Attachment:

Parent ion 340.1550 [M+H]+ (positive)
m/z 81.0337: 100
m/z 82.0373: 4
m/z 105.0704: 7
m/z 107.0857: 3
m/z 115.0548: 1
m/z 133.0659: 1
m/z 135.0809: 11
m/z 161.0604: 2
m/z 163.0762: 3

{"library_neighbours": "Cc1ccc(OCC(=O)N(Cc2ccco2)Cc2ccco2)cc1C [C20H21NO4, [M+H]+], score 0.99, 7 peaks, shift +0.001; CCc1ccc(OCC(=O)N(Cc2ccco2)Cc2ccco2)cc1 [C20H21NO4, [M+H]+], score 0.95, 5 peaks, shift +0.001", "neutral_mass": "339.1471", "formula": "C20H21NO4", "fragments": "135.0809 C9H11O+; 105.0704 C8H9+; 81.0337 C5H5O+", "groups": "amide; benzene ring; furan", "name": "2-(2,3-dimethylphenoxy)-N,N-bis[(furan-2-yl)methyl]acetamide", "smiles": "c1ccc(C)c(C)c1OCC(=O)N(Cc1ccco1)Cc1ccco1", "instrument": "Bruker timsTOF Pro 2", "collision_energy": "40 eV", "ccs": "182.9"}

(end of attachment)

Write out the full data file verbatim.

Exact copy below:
Parent ion 340.1550 [M+H]+ (positive)
m/z 81.0337: 100
m/z 82.0373: 4
m/z 105.0704: 7
m/z 107.0857: 3
m/z 115.0548: 1
m/z 133.0659: 1
m/z 135.0809: 11
m/z 161.0604: 2
m/z 163.0762: 3

{"library_neighbours": "Cc1ccc(OCC(=O)N(Cc2ccco2)Cc2ccco2)cc1C [C20H21NO4, [M+H]+], score 0.99, 7 peaks, shift +0.001; CCc1ccc(OCC(=O)N(Cc2ccco2)Cc2ccco2)cc1 [C20H21NO4, [M+H]+], score 0.95, 5 peaks, shift +0.001", "neutral_mass": "339.1471", "formula": "C20H21NO4", "fragments": "135.0809 C9H11O+; 105.0704 C8H9+; 81.0337 C5H5O+", "groups": "amide; benzene ring; furan", "name": "2-(2,3-dimethylphenoxy)-N,N-bis[(furan-2-yl)methyl]acetamide", "smiles": "c1ccc(C)c(C)c1OCC(=O)N(Cc1ccco1)Cc1ccco1", "instrument": "Bruker timsTOF Pro 2", "collision_energy": "40 eV", "ccs": "182.9"}